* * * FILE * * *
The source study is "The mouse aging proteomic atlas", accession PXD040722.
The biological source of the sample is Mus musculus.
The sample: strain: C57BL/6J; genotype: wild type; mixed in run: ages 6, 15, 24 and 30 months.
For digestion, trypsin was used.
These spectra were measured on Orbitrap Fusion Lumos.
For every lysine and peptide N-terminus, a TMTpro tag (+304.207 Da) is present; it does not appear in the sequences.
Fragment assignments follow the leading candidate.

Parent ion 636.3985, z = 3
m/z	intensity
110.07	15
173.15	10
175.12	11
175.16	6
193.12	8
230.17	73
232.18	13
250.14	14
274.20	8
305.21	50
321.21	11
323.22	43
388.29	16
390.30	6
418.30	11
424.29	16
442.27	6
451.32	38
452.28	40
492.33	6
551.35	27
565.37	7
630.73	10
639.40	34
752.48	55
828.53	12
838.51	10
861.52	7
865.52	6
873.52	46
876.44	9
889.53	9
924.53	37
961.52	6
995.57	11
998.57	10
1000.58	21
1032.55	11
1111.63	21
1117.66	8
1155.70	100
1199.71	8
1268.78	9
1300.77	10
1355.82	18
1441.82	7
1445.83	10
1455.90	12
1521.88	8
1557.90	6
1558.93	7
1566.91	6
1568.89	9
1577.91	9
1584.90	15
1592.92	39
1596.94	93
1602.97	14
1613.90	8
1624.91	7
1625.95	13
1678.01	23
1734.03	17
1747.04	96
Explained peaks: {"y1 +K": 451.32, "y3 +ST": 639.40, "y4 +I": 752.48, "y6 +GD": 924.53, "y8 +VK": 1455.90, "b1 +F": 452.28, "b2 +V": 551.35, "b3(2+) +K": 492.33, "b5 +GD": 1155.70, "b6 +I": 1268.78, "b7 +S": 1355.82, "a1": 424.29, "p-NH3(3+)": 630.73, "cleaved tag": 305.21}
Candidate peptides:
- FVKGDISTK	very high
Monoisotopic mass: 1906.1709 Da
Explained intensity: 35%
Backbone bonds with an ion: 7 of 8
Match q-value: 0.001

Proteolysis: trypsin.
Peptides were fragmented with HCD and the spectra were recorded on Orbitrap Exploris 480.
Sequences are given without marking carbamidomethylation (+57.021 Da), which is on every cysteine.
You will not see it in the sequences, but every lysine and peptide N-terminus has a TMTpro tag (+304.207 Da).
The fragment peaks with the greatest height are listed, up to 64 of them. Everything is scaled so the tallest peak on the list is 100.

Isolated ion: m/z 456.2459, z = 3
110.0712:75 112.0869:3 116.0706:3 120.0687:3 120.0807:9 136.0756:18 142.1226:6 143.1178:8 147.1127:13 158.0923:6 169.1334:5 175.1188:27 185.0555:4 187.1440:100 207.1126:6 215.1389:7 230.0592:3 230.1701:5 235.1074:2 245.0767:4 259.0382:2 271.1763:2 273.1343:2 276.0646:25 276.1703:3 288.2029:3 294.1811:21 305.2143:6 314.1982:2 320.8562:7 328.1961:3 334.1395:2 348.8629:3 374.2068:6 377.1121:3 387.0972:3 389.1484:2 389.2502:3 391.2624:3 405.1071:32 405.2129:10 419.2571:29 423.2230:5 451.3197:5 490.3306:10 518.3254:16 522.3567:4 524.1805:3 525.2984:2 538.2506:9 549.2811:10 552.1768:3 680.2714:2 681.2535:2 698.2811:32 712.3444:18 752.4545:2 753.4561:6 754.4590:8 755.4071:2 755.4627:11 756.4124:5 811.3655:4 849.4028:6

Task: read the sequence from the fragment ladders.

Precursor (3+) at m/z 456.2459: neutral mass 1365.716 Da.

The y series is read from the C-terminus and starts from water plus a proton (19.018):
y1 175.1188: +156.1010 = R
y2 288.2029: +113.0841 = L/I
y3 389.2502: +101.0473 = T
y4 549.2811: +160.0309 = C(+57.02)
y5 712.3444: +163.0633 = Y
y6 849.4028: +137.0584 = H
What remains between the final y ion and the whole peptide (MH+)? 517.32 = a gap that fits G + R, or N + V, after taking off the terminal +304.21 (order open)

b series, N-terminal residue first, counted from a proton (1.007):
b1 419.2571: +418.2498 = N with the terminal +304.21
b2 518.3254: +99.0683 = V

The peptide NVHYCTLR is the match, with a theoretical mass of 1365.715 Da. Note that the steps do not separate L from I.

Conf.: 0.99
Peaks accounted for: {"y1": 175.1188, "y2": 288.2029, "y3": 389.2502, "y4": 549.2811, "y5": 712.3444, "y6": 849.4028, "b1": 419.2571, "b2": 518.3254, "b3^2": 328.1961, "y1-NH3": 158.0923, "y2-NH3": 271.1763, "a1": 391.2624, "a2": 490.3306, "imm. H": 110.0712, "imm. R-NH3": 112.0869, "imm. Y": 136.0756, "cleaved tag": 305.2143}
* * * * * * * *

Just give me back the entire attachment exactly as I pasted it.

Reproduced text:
The source study is "The mouse aging proteomic atlas", accession PXD040722.
The biological source of the sample is Mus musculus.
The sample: strain: C57BL/6J; genotype: wild type; mixed in run: ages 6, 15, 24 and 30 months.
For digestion, trypsin was used.
These spectra were measured on Orbitrap Fusion Lumos.
For every lysine and peptide N-terminus, a TMTpro tag (+304.207 Da) is present; it does not appear in the sequences.
Fragment assignments follow the leading candidate.

Parent ion 636.3985, z = 3
m/z	intensity
110.07	15
173.15	10
175.12	11
175.16	6
193.12	8
230.17	73
232.18	13
250.14	14
274.20	8
305.21	50
321.21	11
323.22	43
388.29	16
390.30	6
418.30	11
424.29	16
442.27	6
451.32	38
452.28	40
492.33	6
551.35	27
565.37	7
630.73	10
639.40	34
752.48	55
828.53	12
838.51	10
861.52	7
865.52	6
873.52	46
876.44	9
889.53	9
924.53	37
961.52	6
995.57	11
998.57	10
1000.58	21
1032.55	11
1111.63	21
1117.66	8
1155.70	100
1199.71	8
1268.78	9
1300.77	10
1355.82	18
1441.82	7
1445.83	10
1455.90	12
1521.88	8
1557.90	6
1558.93	7
1566.91	6
1568.89	9
1577.91	9
1584.90	15
1592.92	39
1596.94	93
1602.97	14
1613.90	8
1624.91	7
1625.95	13
1678.01	23
1734.03	17
1747.04	96
Explained peaks: {"y1 +K": 451.32, "y3 +ST": 639.40, "y4 +I": 752.48, "y6 +GD": 924.53, "y8 +VK": 1455.90, "b1 +F": 452.28, "b2 +V": 551.35, "b3(2+) +K": 492.33, "b5 +GD": 1155.70, "b6 +I": 1268.78, "b7 +S": 1355.82, "a1": 424.29, "p-NH3(3+)": 630.73, "cleaved tag": 305.21}
Candidate peptides:
- FVKGDISTK	very high
Monoisotopic mass: 1906.1709 Da
Explained intensity: 35%
Backbone bonds with an ion: 7 of 8
Match q-value: 0.001

Proteolysis: trypsin.
Peptides were fragmented with HCD and the spectra were recorded on Orbitrap Exploris 480.
Sequences are given without marking carbamidomethylation (+57.021 Da), which is on every cysteine.
You will not see it in the sequences, but every lysine and peptide N-terminus has a TMTpro tag (+304.207 Da).
The fragment peaks with the greatest height are listed, up to 64 of them. Everything is scaled so the tallest peak on the list is 100.

Isolated ion: m/z 456.2459, z = 3
110.0712:75 112.0869:3 116.0706:3 120.0687:3 120.0807:9 136.0756:18 142.1226:6 143.1178:8 147.1127:13 158.0923:6 169.1334:5 175.1188:27 185.0555:4 187.1440:100 207.1126:6 215.1389:7 230.0592:3 230.1701:5 235.1074:2 245.0767:4 259.0382:2 271.1763:2 273.1343:2 276.0646:25 276.1703:3 288.2029:3 294.1811:21 305.2143:6 314.1982:2 320.8562:7 328.1961:3 334.1395:2 348.8629:3 374.2068:6 377.1121:3 387.0972:3 389.1484:2 389.2502:3 391.2624:3 405.1071:32 405.2129:10 419.2571:29 423.2230:5 451.3197:5 490.3306:10 518.3254:16 522.3567:4 524.1805:3 525.2984:2 538.2506:9 549.2811:10 552.1768:3 680.2714:2 681.2535:2 698.2811:32 712.3444:18 752.4545:2 753.4561:6 754.4590:8 755.4071:2 755.4627:11 756.4124:5 811.3655:4 849.4028:6

Task: read the sequence from the fragment ladders.

Precursor (3+) at m/z 456.2459: neutral mass 1365.716 Da.

The y series is read from the C-terminus and starts from water plus a proton (19.018):
y1 175.1188: +156.1010 = R
y2 288.2029: +113.0841 = L/I
y3 389.2502: +101.0473 = T
y4 549.2811: +160.0309 = C(+57.02)
y5 712.3444: +163.0633 = Y
y6 849.4028: +137.0584 = H
What remains between the final y ion and the whole peptide (MH+)? 517.32 = a gap that fits G + R, or N + V, after taking off the terminal +304.21 (order open)

b series, N-terminal residue first, counted from a proton (1.007):
b1 419.2571: +418.2498 = N with the terminal +304.21
b2 518.3254: +99.0683 = V

The peptide NVHYCTLR is the match, with a theoretical mass of 1365.715 Da. Note that the steps do not separate L from I.

Conf.: 0.99
Peaks accounted for: {"y1": 175.1188, "y2": 288.2029, "y3": 389.2502, "y4": 549.2811, "y5": 712.3444, "y6": 849.4028, "b1": 419.2571, "b2": 518.3254, "b3^2": 328.1961, "y1-NH3": 158.0923, "y2-NH3": 271.1763, "a1": 391.2624, "a2": 490.3306, "imm. H": 110.0712, "imm. R-NH3": 112.0869, "imm. Y": 136.0756, "cleaved tag": 305.2143}